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    1. Glad you were able to visit. Sounds like a great experience. Hope you're able to return someday.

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  3. Oh Julie! I can verify that it was absolutely FREEZING in the UK. We were in London two weeks ago and then visited Scotland for a few days and we saw our fair share of snow in the UK (also might I add.. in the US!)LOL!
    I adore London,it is so full of history. I enjoyed visitng Bath,Stratford on Avon, The Lakes District and of course "London Proper."

    I was rather excited as I happened on a quaint little Tavern just down from where we were staying and I was clasping my camera tightly I can tell you.:)
    Opposite our hotel was a little lane(I call it a lane) which led to Queens Square. The Tavern is called "The Queens Larder" named in honour of Charlotte, wife of George 111. He was also known as "The Mad King" as he was being treated for a mental illness by a certain Dr of repute.
    Charlotte rented the cellar at the Tavern where she stored all the "health delicacies" and medicines for "Mad George", hence the Tavern was so named!
    Queen Square is also well known for Hospital, Surgeries, and the Foundling Home. I was in my element "snap happy" for sure!:)

    @ just as an update for my friends on WoP. We flew home last Friday night to be with my Mum who is very unwell.Please continue your prayers for her.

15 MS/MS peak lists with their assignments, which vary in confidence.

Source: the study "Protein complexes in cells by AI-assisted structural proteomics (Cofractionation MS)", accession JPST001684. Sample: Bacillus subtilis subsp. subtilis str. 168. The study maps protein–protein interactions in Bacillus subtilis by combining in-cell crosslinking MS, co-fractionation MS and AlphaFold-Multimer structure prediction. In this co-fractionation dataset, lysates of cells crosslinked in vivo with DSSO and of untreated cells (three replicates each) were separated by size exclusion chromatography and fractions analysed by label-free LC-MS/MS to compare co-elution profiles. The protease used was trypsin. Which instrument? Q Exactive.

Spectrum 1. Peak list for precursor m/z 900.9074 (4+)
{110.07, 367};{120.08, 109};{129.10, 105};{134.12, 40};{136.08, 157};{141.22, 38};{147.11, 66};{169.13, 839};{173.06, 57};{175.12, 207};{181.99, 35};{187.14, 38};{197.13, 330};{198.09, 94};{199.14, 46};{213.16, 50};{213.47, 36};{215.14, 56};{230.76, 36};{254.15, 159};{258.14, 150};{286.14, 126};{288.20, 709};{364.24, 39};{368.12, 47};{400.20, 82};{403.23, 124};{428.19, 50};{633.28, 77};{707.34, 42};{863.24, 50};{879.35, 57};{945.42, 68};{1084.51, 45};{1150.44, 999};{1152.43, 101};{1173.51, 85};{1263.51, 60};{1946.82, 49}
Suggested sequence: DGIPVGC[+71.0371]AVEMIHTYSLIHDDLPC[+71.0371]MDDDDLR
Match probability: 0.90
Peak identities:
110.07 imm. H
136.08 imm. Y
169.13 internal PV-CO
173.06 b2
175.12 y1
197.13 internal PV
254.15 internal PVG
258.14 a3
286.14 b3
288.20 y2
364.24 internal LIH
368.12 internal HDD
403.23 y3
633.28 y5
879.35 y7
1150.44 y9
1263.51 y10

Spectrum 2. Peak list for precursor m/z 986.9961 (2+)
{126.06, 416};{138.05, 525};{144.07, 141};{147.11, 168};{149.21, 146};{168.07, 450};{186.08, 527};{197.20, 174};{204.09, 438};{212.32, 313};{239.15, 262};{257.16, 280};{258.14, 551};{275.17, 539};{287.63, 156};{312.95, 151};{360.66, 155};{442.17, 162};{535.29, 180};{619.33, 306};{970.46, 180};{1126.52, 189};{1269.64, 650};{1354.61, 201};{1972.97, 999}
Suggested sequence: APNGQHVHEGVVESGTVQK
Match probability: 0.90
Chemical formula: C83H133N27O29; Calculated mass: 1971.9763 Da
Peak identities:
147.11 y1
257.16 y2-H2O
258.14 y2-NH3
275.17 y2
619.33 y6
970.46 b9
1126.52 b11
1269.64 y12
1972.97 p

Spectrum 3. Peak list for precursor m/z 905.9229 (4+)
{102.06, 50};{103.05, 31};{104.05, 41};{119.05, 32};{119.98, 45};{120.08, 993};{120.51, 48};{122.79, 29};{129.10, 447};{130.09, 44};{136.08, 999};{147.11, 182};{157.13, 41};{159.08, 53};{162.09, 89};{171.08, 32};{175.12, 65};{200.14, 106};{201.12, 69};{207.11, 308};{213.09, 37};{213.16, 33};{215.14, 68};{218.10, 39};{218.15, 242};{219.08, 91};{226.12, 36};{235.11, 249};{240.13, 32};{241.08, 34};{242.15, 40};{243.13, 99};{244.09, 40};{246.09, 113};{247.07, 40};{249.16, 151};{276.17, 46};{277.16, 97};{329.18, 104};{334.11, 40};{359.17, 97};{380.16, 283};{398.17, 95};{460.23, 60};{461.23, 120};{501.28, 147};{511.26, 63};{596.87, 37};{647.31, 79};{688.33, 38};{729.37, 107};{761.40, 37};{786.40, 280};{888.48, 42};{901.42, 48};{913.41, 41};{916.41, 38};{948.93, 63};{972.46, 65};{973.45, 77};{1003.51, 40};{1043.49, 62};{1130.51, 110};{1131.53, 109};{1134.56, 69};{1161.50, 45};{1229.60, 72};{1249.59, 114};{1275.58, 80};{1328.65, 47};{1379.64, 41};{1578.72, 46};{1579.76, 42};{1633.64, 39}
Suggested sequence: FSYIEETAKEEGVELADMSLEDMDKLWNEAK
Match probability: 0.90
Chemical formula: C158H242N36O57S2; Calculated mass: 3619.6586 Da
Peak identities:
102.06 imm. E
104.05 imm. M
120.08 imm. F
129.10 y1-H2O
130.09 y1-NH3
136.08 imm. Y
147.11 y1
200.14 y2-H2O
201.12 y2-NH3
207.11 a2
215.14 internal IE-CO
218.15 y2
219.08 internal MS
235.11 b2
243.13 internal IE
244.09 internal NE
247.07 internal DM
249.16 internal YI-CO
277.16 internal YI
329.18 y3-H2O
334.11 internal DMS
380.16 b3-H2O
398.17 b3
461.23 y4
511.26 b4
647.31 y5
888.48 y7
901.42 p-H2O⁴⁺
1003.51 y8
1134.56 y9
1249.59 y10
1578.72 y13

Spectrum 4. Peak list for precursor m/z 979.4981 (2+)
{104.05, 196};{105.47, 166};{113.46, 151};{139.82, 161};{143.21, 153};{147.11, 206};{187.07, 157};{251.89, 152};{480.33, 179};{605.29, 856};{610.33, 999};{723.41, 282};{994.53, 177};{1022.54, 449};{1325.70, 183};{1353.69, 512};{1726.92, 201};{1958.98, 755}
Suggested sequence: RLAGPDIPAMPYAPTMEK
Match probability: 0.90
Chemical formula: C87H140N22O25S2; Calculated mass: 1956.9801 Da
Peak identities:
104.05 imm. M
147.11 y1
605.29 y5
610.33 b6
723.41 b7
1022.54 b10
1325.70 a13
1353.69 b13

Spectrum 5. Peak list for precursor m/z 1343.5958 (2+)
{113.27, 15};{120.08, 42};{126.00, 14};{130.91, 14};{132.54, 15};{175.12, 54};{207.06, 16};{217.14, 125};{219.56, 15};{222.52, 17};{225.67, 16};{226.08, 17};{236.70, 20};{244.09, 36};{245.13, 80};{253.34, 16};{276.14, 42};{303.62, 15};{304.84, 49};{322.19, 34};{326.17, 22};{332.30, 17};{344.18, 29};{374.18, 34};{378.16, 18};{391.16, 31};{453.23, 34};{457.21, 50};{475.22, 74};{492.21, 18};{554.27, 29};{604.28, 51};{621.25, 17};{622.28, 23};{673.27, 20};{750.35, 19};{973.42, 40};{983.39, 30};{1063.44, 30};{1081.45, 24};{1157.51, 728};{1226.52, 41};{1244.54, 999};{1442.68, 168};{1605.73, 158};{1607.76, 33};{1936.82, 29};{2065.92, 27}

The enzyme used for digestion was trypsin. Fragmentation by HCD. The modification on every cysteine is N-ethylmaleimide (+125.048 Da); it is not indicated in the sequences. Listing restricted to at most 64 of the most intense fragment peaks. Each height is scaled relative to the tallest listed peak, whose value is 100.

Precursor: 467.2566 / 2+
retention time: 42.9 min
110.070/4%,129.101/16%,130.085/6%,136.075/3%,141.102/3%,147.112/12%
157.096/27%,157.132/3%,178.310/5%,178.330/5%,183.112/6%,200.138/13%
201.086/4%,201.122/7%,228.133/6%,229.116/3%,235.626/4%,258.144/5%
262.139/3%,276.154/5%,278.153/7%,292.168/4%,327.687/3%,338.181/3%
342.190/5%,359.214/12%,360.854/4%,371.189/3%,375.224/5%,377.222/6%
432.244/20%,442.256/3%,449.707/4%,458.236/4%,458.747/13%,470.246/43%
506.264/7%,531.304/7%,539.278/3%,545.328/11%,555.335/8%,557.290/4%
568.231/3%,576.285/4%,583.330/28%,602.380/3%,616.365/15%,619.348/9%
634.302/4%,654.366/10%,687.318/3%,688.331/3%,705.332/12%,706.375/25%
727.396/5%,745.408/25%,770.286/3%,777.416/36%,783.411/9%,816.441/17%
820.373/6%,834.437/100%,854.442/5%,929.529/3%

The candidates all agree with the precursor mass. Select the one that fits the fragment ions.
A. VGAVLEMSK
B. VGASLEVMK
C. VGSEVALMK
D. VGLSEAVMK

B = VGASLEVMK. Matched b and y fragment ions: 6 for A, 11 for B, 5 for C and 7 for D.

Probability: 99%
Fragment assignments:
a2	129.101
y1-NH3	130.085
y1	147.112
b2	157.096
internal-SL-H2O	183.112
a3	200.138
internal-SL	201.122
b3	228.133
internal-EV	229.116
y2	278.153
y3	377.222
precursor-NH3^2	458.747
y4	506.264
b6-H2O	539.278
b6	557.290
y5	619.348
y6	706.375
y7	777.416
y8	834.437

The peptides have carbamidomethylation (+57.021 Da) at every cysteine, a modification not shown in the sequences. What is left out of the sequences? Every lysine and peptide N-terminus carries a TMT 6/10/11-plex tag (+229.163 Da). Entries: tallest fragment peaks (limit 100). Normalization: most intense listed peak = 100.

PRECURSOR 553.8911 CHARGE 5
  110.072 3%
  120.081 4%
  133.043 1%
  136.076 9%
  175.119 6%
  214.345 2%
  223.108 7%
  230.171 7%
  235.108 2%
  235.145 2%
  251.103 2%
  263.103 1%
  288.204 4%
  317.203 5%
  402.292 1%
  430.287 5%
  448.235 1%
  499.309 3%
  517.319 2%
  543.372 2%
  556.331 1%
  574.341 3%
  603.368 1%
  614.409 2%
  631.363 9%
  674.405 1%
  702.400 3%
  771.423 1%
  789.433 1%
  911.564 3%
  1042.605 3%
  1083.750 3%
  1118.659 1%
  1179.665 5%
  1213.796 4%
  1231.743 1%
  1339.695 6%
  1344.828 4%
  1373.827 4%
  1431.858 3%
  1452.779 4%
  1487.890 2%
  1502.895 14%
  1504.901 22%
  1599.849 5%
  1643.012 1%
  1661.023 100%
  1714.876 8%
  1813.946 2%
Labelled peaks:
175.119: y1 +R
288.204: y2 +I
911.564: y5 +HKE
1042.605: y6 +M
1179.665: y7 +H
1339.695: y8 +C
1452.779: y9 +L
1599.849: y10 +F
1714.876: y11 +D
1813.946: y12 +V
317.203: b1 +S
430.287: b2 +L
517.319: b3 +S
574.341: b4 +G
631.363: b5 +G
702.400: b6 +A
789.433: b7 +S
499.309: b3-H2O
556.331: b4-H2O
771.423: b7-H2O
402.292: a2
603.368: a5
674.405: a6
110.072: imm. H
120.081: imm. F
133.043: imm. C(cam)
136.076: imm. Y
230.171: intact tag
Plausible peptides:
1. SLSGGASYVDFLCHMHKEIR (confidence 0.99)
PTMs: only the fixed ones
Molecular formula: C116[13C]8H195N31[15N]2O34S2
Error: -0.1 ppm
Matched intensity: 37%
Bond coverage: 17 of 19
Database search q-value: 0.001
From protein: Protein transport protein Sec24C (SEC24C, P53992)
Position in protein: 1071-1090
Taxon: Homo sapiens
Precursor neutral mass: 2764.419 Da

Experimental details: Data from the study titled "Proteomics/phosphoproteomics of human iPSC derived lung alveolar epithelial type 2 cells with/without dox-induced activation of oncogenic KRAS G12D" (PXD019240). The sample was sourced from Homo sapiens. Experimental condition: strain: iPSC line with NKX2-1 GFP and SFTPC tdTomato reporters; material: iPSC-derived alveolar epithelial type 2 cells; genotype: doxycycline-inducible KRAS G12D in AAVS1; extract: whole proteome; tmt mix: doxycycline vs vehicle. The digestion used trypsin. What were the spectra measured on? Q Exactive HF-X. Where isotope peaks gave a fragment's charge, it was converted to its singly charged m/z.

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    1. Oh! Where can I see your photos? Sounds fascinating. And sorry to hear about your Mum. Will pray.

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  4. That sounds like a lovely itinerary. My husband and I will be going to the England and Scotland for two weeks this September. We will spend half the time in Scotland, including a few days in the Orkney Islands, the rest in the Highlands. Then train down to Oxford for a few days and onto London.

    Unfortunately, I won't be able to visit any of the places you listed, though I did debate whether to go to Bath or Oxford as a base to stay at. Perhaps next time. If you ever want to break away from the pastoral scenes of England, look up the Orkney Islands. I think they could inspire many stories.

    One fun thing I've been doing to prepare for the trip, is reading my way through British history through fiction. I am in the time period of your books right now! Just finished The Lady of Milkweed Manor. I believe that a lot of the fun of traveling is the dreaming and planning.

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    1. JEALOUS! :) Would love to visit Scotland someday as well. Hope you have a wonderful trip. We had a nice tour through Oxford with a friend who works near there. Beautiful city. You'll enjoy it. And I agree, Julie. Planning and dreaming about a trip extends the fun. Love your idea or reading history via fiction to prepare, too.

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  5. My in-laws took a trip to England this past year and they bought a membership in some kind of tourist package that gained them entrance into dozens of estates. I was so envious. Looking at pictures is wonderful, but it's not the same as being there and breathing in the history, is it?